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Unaccompanied Minors At Airports: Steve Cunningham Upset After Air Canada Leaves Grandson At Pearson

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UNACCOMPANIED MINORS AIRPORT STEVE CUNNINGHAM
Steve Cunningham is upset with Air Canada after he accuses them of failing to take care of his grandson. Earler, seven year old Ava Diamond watches travellers arrive at Toronto's Pearson International Airport during a busy day of travelling ahead of the Christmas holidays on Friday, December 21, 2012. THE CANADIAN PRESS/Chris Young | CP

A grandfather is accusing Air Canada with failing to live up to their standards after his 13-year-old grandson spent the night alone at Canada's largest airport.

The boy was flying out of Pearson International Airport in Toronto and heading to Saint John on Dec. 27 when poor weather caused the plane to head back to Pearson. The boy then spent eight hours unattended with a $10 food voucher before catching his rescheduled flight the next morning, reports the CBC.

Steve Cunningham, the boy's grandfather and a local of Saint John, N.B., said that according to the policy on Air Canada's website, youths between the ages of 12 to 17 who are travelling alone without a parent or guardian, and who have not opted for a separate service for chaperoning minors, will be taken care of by Air Canada staff.

"To me that's not taking care of him, leaving him alone in an airport for that amount of time,” Cunningham told the CBC. "I hate to see someone's child go through what my grandson did,” he said.

According to Air Canada's website, the airline says it will "arrange for accommodations, meals and transportation if needed." Instead the boy was left alone to sleep in a chair, according to QMI News Agency. Air Canada does offer what they call an "Unaccompanied Minor service", where for $100, parents or guardians can leave children in the care of a staff member who will escort the child from when they arrive at the airport until they reach their destination.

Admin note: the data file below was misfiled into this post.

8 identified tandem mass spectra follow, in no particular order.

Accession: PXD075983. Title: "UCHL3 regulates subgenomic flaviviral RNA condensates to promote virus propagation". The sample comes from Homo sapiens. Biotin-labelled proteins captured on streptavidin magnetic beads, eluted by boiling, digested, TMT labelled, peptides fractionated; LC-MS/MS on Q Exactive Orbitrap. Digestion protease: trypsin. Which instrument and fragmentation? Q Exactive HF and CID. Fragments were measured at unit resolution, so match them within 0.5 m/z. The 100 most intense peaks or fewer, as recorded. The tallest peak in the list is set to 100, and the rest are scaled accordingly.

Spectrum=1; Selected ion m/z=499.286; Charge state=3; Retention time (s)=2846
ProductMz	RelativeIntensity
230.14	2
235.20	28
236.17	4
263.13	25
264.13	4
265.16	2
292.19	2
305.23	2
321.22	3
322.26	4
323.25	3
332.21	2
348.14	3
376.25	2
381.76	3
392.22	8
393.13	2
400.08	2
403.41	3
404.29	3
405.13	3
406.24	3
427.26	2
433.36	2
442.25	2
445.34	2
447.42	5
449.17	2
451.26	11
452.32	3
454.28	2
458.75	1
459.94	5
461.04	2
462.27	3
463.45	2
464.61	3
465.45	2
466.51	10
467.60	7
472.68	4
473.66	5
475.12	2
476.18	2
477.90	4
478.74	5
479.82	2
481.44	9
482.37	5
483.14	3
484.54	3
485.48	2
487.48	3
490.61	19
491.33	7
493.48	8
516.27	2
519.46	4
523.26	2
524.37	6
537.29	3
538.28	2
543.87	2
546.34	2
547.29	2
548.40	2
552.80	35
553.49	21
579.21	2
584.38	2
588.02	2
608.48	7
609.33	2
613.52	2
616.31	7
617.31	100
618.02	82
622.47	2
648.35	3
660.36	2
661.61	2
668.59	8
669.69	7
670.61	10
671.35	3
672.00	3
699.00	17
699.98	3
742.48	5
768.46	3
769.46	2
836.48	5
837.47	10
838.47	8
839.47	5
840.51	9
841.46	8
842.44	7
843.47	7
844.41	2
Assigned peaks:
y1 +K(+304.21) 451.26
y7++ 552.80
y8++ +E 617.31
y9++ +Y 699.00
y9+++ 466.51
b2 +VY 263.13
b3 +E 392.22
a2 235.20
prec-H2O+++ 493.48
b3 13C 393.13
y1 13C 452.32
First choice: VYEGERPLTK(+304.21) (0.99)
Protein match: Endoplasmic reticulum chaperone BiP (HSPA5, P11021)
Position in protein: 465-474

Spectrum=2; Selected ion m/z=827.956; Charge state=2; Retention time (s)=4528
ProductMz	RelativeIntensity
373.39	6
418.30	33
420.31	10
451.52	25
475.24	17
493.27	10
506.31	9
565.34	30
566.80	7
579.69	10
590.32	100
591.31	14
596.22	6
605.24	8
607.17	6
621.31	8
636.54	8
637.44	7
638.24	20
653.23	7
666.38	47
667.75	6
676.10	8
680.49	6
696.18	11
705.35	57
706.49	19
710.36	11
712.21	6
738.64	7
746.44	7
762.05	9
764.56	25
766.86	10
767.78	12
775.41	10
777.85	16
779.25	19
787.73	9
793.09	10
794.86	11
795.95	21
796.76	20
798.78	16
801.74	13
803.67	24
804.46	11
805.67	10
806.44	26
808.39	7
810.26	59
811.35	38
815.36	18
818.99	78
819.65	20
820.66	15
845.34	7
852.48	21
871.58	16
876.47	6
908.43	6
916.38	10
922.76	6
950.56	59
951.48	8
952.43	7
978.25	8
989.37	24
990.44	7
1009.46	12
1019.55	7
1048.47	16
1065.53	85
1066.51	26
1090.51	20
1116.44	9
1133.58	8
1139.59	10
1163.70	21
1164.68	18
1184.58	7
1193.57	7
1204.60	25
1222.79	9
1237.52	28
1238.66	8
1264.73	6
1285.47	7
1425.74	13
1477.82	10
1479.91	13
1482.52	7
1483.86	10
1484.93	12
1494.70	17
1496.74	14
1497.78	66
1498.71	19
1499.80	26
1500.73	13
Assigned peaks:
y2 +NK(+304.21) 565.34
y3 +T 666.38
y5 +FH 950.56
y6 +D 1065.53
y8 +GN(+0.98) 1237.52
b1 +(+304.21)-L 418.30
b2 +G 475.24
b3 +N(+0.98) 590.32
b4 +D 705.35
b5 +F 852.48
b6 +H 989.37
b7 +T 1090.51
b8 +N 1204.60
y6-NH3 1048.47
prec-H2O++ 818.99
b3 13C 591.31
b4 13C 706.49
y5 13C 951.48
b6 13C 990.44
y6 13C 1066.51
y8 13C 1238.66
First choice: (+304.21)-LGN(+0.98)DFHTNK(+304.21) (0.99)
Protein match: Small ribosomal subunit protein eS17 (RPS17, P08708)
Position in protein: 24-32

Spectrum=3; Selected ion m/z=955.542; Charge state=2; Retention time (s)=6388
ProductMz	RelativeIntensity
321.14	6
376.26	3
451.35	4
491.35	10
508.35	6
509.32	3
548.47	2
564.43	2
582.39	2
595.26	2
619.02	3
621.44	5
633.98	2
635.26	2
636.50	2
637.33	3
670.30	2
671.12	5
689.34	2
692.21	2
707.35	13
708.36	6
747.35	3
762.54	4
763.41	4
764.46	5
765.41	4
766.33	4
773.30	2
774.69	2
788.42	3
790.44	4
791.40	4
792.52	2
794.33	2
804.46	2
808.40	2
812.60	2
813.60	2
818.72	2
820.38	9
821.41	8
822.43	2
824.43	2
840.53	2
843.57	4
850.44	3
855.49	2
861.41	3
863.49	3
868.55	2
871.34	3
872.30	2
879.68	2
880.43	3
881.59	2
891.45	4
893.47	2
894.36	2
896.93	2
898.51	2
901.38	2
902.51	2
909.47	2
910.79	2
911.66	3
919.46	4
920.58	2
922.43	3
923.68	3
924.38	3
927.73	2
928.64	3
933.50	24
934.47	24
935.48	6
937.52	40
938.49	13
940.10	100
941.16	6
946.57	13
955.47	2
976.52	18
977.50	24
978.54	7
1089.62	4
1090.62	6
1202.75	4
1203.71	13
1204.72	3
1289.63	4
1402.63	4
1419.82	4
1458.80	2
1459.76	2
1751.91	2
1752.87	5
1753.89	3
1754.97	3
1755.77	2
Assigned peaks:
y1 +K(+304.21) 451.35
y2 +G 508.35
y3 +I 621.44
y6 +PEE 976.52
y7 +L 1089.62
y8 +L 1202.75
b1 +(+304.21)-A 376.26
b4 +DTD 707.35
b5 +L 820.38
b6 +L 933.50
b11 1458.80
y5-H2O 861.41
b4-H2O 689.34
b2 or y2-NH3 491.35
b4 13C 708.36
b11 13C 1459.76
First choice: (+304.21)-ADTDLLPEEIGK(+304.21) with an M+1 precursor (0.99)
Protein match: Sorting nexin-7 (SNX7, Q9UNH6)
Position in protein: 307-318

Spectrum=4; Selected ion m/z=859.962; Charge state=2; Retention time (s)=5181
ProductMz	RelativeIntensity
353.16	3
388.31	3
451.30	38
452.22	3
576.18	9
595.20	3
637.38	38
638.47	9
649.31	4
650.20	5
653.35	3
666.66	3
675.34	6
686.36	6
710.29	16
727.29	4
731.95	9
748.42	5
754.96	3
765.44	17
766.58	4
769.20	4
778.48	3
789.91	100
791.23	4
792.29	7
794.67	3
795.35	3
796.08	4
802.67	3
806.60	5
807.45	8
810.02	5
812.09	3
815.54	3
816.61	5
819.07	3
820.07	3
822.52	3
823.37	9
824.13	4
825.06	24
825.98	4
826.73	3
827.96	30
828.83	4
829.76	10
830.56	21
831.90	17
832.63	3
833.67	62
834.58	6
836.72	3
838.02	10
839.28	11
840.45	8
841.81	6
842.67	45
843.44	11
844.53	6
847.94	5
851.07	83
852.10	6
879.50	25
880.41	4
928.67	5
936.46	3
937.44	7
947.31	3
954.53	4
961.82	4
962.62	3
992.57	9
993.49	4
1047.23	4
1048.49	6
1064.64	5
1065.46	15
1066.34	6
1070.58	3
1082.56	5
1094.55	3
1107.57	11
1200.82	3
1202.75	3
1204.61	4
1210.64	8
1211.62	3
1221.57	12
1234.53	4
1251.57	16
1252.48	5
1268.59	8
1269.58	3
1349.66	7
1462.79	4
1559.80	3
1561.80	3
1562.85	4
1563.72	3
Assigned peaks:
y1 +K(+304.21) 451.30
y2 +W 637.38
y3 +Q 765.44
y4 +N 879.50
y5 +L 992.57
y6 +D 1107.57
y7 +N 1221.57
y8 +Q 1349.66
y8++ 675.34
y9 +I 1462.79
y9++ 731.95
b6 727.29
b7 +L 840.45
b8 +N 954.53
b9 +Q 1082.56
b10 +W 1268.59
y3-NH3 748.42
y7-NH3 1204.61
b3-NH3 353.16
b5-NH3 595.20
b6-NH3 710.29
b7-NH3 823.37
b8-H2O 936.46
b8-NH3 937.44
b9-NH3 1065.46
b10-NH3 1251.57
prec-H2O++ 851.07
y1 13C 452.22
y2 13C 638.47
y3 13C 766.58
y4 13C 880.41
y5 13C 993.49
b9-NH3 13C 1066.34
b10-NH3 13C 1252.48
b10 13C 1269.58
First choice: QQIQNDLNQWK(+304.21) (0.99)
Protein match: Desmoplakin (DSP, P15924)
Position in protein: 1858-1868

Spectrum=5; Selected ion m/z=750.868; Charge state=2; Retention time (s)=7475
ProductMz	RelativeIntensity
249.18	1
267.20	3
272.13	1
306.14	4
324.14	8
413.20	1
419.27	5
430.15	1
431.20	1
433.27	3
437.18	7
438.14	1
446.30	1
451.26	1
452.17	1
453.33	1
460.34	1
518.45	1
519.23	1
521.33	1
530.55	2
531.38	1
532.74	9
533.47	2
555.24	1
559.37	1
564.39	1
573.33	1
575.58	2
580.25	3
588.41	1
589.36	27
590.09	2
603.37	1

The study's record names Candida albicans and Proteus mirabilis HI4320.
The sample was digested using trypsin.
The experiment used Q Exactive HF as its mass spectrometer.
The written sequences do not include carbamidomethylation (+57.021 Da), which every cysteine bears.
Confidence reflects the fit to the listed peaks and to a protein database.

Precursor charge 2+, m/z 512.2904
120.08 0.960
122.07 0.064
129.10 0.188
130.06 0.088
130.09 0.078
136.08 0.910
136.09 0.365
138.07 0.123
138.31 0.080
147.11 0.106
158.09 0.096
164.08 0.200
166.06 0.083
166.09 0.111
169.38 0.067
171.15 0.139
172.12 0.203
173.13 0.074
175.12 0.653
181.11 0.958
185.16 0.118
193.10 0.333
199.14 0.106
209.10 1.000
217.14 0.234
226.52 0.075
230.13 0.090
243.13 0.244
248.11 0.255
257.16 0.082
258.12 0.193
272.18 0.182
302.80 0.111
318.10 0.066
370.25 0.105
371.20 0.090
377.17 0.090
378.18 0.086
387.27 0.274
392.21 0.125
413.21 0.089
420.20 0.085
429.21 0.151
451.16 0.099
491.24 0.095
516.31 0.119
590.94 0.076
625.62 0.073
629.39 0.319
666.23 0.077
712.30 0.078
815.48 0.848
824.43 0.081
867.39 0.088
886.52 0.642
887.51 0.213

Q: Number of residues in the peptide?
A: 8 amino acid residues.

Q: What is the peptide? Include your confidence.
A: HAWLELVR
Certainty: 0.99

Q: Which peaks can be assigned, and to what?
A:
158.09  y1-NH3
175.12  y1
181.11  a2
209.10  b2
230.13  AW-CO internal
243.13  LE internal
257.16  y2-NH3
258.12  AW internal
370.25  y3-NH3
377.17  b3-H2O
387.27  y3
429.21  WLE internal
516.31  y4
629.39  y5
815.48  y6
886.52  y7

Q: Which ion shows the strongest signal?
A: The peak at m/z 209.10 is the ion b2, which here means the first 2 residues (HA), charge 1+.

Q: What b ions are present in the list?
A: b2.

The boy's mother decided not to opt into the service, as the 13 year old has travelled from Toronto to Saint John, N.B. alone before, notes the CBC. The response from the airline says the incident is regrettable, but showcases why parents may want to buy into the service in the first place.

“This is a very unfortunate situation, but it underscores the value of our unaccompanied minor service, which the parents in this case elected not to purchase,” wrote Isabelle Arthur, Air Canada spokeswoman in an e-mail addressed to QMI News Agency.

A service charge to have staff watch over unaccompanied minors is fairly standard in the airline industry. Airlines like United, WestJet and British Airways all have a similar service, but the rules and conditions vary.

For parents concerned for the safety of their children flying alone, there's a few things they can do, says Veda Shook, the Portland-based international president of the Association of Flight Attendants, like arriving early at the airport, flying only on non-stop flights and knowing the limits of flight attendants. She adds there's some things the adult picking up the child must do as well.

"You have to have that ID to sign off for the child," Shook said in an interview with Oregon Live. Parents should also tell whoever will pick up your child that unaccompanied minors are the last passengers off the plane. "They'll be escorted off by the flight attendant."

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